Mr Steven and I, aided by several of the boys of the Fourth, were busy for an hour and half in the Free English Hall after school to-day separating out the Library books from other things salved. We got over 400 vols. It was disappointing to find much of it useless stuff, while the good material had been lost… Stornoway, 6th March. 1918

Extract from letter from Mr Gibson to Jean Gibson 6th March 1918

In Mr Gibson’s letter to Jean this week, he discusses the ongoing issues surrounding the Stornoway fire, including the loss of a lot of Library material. He also mentions having had a visit from a local lad who has been away serving in the war. The next in our series of letters from the W.J. Gibson collection held by Museum nan Eilean. Please get in touch if you have any comments: archives@cne-siar.gov.uk

Jean dear,

Just a small note to let you see we are remembering you. We got your letter this morning with its enclosures, the which seemed to have come from very nice kind lassies to whom we felt grateful. We sympathised with the two poor young men who had girded themselves for the English fray and at the moment of combat found themselves deprived of their opponent. Did you send Prof. Jack an excuse for not being present at the examn? Mamma was looking up the medical book and it admits patients may have mumps a second time. She also notes that after about five days the swelling begins to go down. We wonder if “the mump” is still single, or has taken to itself a neighbour and opposite.

Last night I had a meeting of the Library Committee to consider what we should do about trying to carry on the reading-room and the lending library. We met in the Board Room in the Infant School and decided to ask the Deacons’ Court of the Free English to give us the use of a part of their hall. If we get this we hope to get under weigh [sic] at once. Mr Steven and I, aided by several of the boys of the Fourth, were busy for an hour and half in the Free English Hall after school to-day separating out the Library books from other things salved. We got over 400 vols. It was disappointing to find much of it useless stuff, while the good material had been lost. It is, however, something to go on with.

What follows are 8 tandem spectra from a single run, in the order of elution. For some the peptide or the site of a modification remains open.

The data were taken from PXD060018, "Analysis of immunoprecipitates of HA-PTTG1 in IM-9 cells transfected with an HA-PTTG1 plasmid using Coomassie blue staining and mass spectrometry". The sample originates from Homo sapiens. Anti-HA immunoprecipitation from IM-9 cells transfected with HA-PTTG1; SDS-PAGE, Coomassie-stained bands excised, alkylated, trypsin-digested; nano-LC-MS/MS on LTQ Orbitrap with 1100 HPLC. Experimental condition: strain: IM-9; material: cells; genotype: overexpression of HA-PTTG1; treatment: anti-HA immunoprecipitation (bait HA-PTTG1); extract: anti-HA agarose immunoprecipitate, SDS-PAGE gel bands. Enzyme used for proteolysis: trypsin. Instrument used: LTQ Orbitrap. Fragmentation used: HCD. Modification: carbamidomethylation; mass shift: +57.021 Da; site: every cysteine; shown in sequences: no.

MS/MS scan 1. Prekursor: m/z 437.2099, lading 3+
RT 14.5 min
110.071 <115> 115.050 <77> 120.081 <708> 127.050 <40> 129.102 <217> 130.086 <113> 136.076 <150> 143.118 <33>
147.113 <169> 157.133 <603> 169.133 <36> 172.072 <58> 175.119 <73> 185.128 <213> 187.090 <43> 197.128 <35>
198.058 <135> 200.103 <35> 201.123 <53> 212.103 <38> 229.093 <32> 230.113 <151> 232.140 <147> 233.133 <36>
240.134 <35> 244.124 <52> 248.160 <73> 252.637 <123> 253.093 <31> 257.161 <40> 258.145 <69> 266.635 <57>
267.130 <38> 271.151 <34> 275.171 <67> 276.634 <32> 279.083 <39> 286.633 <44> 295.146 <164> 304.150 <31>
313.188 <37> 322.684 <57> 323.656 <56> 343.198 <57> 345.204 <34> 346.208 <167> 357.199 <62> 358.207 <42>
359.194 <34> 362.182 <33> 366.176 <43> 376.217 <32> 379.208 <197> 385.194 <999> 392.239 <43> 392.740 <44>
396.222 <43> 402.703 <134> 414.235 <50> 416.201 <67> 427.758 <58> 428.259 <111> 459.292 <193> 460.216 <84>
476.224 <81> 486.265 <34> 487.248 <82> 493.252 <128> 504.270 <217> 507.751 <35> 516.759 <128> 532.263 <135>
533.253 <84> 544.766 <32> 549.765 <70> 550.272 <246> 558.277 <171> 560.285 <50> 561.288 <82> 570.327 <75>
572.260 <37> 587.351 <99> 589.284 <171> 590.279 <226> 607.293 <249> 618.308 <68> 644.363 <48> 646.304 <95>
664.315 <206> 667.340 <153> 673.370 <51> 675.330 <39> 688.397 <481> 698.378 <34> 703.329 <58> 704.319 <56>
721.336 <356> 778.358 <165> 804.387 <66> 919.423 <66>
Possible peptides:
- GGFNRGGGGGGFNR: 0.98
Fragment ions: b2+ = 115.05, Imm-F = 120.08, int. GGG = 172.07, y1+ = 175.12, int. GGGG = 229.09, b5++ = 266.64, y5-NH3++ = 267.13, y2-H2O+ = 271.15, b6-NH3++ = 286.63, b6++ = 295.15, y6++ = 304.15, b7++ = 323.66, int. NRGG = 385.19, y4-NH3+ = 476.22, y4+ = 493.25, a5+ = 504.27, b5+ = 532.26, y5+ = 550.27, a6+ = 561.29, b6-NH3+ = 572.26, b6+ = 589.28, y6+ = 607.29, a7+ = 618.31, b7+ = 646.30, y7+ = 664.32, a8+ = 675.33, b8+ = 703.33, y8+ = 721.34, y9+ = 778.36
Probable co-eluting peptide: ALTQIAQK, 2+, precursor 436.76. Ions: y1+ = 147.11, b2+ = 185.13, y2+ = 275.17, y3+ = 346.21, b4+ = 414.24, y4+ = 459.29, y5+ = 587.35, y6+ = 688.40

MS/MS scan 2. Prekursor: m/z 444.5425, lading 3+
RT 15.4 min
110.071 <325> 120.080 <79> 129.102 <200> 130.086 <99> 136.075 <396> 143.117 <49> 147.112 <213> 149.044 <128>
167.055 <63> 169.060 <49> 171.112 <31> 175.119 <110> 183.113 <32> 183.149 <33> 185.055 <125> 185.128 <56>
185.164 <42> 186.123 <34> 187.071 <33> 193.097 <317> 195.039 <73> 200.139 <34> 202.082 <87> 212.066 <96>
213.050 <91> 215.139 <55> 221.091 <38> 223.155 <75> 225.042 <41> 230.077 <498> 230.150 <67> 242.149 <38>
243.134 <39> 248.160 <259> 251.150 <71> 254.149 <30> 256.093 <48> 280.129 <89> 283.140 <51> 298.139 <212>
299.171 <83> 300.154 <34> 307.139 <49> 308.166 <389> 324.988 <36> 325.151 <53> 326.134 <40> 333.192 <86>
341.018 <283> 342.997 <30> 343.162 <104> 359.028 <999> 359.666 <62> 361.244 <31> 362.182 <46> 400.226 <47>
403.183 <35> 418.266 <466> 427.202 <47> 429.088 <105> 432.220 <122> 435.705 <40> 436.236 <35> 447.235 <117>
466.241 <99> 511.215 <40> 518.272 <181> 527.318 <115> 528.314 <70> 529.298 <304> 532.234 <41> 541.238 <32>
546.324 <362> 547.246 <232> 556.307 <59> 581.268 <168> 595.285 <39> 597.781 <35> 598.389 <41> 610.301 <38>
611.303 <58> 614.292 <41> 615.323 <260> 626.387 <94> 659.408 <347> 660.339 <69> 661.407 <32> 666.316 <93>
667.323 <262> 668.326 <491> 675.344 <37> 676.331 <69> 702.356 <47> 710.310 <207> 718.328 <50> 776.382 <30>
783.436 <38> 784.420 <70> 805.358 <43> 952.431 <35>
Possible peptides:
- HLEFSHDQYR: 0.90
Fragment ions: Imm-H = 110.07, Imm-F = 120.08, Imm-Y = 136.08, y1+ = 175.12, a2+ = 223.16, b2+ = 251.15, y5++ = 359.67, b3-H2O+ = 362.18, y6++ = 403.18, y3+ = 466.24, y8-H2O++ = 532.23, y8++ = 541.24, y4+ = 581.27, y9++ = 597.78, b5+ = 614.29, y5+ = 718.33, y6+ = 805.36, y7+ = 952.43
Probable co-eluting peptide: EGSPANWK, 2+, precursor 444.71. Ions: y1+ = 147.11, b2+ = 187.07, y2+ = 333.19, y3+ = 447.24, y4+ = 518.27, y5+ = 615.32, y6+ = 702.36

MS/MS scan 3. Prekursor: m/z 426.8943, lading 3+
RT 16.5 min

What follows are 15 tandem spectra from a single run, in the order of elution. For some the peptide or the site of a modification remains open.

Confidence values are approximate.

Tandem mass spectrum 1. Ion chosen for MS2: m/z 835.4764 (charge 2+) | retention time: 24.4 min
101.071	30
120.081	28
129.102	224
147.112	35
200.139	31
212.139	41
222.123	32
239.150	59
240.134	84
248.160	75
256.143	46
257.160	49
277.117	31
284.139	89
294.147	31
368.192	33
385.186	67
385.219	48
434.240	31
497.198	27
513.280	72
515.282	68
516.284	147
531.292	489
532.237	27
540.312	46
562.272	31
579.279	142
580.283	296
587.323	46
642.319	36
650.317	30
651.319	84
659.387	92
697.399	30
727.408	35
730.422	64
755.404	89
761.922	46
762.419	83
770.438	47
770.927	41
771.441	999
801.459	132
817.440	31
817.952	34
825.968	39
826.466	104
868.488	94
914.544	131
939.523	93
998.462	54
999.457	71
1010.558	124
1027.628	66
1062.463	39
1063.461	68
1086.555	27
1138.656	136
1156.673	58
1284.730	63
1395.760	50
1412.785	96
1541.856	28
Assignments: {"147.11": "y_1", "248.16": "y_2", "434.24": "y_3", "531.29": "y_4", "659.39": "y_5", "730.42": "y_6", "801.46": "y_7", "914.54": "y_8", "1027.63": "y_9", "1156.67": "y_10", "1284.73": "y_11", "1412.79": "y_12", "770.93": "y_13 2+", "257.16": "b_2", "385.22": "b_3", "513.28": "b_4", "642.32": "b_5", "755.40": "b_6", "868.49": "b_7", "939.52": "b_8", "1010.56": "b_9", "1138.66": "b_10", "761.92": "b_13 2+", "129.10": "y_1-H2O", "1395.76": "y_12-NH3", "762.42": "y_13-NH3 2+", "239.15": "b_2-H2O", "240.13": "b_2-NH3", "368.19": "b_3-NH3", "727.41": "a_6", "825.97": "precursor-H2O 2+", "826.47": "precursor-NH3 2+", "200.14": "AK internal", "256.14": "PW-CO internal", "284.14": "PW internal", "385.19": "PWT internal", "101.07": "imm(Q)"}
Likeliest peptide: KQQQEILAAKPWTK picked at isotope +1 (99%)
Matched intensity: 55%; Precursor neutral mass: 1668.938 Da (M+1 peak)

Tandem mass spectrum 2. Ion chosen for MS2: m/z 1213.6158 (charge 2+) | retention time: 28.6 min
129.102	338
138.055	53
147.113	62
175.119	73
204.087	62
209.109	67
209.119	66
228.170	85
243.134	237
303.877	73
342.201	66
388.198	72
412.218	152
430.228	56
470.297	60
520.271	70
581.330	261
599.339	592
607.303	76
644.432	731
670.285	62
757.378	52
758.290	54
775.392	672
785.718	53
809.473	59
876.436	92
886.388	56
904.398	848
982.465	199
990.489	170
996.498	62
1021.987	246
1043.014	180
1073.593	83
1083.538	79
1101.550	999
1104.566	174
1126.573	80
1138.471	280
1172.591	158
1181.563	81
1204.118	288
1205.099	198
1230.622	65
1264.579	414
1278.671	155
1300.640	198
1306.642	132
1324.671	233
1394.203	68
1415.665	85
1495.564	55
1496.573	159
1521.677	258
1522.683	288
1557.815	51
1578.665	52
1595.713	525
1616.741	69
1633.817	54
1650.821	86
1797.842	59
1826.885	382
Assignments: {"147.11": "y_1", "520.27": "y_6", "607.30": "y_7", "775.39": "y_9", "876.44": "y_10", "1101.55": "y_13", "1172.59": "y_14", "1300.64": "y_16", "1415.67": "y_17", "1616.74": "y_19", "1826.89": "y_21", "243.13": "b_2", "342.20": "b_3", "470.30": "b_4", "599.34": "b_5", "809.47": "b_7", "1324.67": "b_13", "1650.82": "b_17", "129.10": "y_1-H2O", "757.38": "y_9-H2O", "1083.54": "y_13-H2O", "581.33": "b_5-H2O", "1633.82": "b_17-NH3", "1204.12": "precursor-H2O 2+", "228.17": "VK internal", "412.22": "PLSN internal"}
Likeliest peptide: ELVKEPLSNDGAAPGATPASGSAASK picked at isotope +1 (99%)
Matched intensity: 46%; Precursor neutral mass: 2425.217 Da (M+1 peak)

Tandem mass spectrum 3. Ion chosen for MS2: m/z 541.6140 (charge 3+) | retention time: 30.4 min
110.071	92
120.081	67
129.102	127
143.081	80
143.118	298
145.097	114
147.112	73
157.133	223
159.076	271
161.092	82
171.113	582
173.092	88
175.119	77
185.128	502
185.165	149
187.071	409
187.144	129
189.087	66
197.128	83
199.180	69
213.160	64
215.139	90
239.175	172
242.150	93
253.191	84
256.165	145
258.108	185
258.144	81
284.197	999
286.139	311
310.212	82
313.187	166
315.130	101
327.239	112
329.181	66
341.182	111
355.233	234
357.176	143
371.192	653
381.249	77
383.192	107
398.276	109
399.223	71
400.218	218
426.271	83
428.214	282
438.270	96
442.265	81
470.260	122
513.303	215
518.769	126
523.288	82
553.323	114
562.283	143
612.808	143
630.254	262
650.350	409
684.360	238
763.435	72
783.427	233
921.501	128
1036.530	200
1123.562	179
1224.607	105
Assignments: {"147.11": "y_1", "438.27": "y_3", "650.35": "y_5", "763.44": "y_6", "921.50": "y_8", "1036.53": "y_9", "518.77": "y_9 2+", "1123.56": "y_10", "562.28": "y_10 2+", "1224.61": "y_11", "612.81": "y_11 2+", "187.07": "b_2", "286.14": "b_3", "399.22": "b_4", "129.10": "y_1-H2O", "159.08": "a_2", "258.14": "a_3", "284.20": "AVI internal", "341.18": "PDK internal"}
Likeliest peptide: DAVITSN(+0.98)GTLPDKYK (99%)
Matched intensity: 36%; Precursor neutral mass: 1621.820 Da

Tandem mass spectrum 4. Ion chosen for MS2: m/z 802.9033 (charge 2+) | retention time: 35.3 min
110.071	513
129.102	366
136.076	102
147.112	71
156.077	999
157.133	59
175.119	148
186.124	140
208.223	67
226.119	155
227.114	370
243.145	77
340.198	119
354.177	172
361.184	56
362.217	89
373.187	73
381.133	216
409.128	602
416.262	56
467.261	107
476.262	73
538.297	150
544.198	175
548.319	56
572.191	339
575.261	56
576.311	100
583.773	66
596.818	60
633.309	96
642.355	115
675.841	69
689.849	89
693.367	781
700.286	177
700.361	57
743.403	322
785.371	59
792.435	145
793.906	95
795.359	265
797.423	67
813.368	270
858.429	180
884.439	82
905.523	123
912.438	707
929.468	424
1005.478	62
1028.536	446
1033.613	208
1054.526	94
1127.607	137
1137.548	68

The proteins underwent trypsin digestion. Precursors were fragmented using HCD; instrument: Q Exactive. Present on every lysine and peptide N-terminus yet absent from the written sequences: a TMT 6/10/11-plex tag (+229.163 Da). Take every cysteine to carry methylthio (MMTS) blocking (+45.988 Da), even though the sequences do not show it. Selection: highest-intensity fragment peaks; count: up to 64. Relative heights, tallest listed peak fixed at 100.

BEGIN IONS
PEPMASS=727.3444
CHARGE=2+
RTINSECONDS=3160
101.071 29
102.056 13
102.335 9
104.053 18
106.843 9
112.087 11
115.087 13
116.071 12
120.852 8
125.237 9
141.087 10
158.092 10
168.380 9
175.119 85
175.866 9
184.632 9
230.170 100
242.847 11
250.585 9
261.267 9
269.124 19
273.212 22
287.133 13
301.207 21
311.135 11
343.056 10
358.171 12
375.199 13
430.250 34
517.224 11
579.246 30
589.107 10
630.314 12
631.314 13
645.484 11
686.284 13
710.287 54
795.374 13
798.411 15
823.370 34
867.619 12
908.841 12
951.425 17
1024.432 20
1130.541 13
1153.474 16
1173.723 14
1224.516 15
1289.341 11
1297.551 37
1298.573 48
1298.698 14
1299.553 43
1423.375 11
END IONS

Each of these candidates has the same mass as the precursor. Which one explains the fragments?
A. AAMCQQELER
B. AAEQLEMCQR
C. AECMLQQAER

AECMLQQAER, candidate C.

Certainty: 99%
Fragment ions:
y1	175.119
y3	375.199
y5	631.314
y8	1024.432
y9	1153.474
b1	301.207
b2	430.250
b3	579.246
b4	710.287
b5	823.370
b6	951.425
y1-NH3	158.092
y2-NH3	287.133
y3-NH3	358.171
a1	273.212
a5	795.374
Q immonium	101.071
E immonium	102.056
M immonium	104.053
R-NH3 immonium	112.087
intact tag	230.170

I visited the ruins afterwards with Mr Steven. Among the wreckage in the shell of the townhall I found a cup unbroken and two saucers fused together, one of them unbroken. But strangely enough we cd  not find the bell which weighs 3 1/2 cwt. and is about as big, Mr. S. says, as a herring-barrel.

L.C. exams begin in a fortnight. Before that time, if you progress fast, we hope to have you home with us. Miss Lillias A. Morison has just been in to say good-by. She is to be married in Leeds in about three weeks. Now, old She-ann, make haste to get well, and keep cheery.

Our best love.

Papa.

P.S. Wm. B. MacDonald is home. I saw him this evening and have arranged for him to come up to school to-morrow till we arrange about his college course. His leg still troubles him.

Ref: 1992.50.64ii/L38

Transcribed by Hazel Tocock, Museum Visitor Assistant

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